A wonder about Trump: He has engineered an astonishing--almost unbelievable--moment in American political history. A total outsider who has never sought political office of any level in the past, he enters the biggest national political race in the world, defeats well-positioned veteran politicians for the nomination and then defeats a political icon from an iconic family whop had overwhelming financial and political support. Which is to say, like him or not, he has become a historic figure.  More than the first African-American president or the first woman candidate for president, he is a national phenomenon. As such, he has the opportunity to be great, literally great, in American history. The circumstance of his election will place him in a spotlight that only he will be able to dim. He has an astonishing opportunity here. He is almost a post-modern figure, a flawed man with a staggering upside.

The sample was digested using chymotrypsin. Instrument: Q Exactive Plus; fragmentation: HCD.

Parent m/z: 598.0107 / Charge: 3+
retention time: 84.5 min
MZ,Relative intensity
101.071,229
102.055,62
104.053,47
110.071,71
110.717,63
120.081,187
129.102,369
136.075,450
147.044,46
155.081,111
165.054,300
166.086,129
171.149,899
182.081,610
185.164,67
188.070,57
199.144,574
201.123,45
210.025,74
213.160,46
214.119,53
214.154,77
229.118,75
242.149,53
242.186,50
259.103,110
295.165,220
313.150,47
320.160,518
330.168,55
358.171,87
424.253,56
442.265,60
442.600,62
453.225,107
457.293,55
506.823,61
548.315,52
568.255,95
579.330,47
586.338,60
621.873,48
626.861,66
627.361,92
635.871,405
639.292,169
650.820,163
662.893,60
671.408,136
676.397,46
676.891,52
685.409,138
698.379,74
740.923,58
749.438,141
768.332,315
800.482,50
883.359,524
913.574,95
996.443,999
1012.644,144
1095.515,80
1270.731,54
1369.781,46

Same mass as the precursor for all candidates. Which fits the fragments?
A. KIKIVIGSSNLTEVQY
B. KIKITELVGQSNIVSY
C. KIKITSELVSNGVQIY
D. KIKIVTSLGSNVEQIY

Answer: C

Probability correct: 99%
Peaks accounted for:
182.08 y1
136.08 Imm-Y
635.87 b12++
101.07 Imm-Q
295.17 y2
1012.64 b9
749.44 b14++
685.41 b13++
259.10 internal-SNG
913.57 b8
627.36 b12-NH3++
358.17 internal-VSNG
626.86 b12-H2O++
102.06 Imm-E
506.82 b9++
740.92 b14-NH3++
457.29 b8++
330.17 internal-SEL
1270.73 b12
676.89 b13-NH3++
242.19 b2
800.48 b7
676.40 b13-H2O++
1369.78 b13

And that spotlight, held by an innately hostile press, will show the downside as well.

Trump did better among Hispanics than Romney. And better with Asians than Romney. And Obama did better than Hillary with white males. 52 percent of Catholics voted for Trump, with just 45 percent backing Clinton, which is remarkable since Catholics overwhelmingly voted for Barack Obama in the last two elections.

Comedian Bill Maher has an interesting take on the election that I think has some merit. One Friday night he said it was wrong for Democrats to have portrayed former Republicans as villains, explaining that they “cried wolf” when it wasn’t necessary.